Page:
Friday, March 31, 2006

That tortoise was just too fast for me

My House Points column from today's Liberal Democrat News.

Bypassing Brown

Good news from the Budget debate: Gordon Brown does not have as much influence on British education as he likes to pretend.

The chancellor presents himself as the saviour of our schools: now providing billions to improve standards; now finding extra money for some desirable policy goal. Monday’s budget debate showed that the truth is rather different.

Take Brown’s headline figure of an extra £34bn for schools. As Sarah Teather pointed out, this was arrived at by adding up all the capital spending over the next five years, and much of this money has been announced already.

Or take the pledge to fund state school pupils at the same level as pupils in the private sector. This turns out to be merely an “aspiration”, and an aspiration to reach the current level of spending in the private sector at that. By Sarah’s calculation this will take 16 years, and by then private schools will be spending a lot more than they are now.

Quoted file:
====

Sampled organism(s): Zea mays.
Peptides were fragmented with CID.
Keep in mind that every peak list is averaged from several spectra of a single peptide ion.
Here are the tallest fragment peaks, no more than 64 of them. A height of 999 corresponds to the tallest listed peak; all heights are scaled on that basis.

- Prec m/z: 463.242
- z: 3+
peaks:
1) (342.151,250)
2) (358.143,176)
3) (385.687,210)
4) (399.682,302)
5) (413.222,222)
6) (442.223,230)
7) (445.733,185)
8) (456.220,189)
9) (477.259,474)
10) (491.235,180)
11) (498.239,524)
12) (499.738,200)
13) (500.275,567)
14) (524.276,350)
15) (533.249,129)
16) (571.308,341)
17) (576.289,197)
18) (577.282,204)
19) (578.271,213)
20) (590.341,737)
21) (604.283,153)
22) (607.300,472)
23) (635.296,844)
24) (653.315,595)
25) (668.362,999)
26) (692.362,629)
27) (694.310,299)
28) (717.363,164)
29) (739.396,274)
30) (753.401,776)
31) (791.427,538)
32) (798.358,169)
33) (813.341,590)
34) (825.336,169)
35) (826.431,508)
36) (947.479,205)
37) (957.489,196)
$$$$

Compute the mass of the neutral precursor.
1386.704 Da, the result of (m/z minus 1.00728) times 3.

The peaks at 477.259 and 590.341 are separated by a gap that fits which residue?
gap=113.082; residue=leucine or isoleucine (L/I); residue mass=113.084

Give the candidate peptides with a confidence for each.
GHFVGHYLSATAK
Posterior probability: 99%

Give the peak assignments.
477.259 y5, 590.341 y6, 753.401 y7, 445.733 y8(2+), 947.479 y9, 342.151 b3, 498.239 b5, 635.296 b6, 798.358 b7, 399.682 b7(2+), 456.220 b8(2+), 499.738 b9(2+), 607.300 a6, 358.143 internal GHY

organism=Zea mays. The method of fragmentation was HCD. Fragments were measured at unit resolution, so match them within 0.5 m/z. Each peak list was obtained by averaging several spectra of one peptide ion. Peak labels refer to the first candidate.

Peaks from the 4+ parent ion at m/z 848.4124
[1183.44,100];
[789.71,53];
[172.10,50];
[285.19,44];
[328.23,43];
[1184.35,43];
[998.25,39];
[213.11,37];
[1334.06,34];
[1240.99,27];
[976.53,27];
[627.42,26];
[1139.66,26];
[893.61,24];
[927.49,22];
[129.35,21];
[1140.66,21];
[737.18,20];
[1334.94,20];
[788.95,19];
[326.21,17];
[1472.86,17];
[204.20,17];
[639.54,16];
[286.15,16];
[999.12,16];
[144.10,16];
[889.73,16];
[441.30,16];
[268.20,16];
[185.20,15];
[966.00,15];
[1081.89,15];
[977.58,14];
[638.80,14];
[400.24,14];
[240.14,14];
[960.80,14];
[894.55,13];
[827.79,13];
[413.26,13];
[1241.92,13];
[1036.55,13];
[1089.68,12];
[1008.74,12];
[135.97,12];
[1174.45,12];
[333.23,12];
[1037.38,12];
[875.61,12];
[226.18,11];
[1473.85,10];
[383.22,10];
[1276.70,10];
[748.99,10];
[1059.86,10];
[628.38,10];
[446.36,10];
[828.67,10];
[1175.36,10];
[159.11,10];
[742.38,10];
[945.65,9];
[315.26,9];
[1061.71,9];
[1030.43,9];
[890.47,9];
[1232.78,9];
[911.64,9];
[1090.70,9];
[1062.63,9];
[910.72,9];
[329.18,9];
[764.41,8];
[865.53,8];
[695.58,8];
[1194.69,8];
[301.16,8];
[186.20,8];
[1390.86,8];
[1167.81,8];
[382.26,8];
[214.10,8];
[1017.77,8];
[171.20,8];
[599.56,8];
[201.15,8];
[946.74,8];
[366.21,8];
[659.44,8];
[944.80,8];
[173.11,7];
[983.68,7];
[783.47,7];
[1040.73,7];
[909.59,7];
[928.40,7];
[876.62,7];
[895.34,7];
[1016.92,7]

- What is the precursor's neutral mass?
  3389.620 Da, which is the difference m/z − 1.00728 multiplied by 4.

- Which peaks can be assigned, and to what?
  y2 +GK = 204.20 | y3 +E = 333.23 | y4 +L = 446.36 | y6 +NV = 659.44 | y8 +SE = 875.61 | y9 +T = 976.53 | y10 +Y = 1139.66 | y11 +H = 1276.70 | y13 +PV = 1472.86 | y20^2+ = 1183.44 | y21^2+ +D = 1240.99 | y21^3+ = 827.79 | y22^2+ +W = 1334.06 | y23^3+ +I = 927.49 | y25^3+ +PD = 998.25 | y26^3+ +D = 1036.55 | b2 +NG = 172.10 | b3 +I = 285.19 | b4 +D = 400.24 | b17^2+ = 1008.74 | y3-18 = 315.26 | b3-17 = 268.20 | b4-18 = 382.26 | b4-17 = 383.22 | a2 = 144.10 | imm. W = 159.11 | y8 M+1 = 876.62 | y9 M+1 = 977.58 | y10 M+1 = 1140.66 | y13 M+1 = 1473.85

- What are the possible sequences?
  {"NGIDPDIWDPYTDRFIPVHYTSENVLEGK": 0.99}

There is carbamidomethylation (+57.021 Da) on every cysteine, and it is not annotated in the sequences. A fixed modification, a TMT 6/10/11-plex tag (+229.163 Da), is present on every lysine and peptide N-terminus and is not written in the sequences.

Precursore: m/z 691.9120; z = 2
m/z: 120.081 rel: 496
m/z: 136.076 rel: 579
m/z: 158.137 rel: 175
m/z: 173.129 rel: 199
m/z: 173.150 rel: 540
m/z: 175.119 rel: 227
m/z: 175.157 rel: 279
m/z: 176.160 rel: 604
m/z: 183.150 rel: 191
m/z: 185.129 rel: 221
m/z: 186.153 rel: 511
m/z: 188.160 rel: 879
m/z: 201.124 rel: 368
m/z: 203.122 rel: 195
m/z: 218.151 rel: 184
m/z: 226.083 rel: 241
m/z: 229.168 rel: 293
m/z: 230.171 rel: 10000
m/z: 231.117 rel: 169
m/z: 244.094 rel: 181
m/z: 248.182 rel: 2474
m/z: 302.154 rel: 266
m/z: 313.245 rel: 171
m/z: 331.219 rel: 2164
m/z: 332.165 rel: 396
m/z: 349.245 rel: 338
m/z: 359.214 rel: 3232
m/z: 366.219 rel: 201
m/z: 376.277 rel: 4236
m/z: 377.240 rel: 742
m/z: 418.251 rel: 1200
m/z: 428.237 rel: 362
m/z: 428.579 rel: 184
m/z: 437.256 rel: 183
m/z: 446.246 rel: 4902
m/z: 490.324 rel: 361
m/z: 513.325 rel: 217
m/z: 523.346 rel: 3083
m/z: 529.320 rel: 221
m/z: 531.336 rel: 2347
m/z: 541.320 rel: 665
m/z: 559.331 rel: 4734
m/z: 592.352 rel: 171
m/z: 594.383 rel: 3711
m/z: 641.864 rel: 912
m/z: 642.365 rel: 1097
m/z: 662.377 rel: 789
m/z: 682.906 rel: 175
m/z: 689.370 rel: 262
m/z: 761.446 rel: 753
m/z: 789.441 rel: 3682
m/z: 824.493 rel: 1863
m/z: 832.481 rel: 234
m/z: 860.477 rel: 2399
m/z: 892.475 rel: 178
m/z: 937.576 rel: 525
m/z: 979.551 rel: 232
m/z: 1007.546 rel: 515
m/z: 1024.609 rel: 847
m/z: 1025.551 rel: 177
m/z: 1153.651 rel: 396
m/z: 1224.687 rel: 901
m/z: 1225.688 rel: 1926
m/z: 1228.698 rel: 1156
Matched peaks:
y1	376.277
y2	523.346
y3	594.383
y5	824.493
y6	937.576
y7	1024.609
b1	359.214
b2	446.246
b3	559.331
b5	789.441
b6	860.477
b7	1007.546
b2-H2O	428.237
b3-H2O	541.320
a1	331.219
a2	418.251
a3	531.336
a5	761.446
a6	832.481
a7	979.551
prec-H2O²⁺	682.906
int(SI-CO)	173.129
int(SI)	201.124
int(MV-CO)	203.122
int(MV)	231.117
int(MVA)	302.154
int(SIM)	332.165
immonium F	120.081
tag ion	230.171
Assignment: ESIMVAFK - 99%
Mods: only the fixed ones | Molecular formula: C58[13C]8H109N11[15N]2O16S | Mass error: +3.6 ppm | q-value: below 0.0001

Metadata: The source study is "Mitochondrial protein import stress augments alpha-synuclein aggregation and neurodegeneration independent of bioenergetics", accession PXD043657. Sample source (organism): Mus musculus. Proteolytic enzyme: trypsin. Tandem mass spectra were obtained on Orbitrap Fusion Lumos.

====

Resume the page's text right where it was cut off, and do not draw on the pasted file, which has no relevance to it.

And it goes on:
Incidentally, Tony Blair announced a similar aspiration during the 2001 election campaign. Then the gap between the state and private sectors was £2000 per pupil each year. Today it is £3000.

Achilles writes: I’m sorry, but that tortoise was just too fast for me.

If all that isn’t good news, the next bit is. Because it turns out that the micromanagement of schools Brown is so keen on is largely a myth.

He may announce £2000 for every school to buy books, as he did in the 1999 budget. Or he may promise £220 million next year for personalised learning, as he did this time. But there is no sign that the Treasury has any mechanism for ensuring that schools spend this money the way Brown wants them to.

Maybe he knows this, and his announcements are all spin. Or maybe he thinks every head in the country really is doing what he tells them, and none of his acolytes has the courage to tell him the truth. (In other words, Balls doesn’t have the balls.)

Whatever the explanation, this is welcome news. We Lib Dems believe in local control of schools, and it looks as though there is more of it about than we thought.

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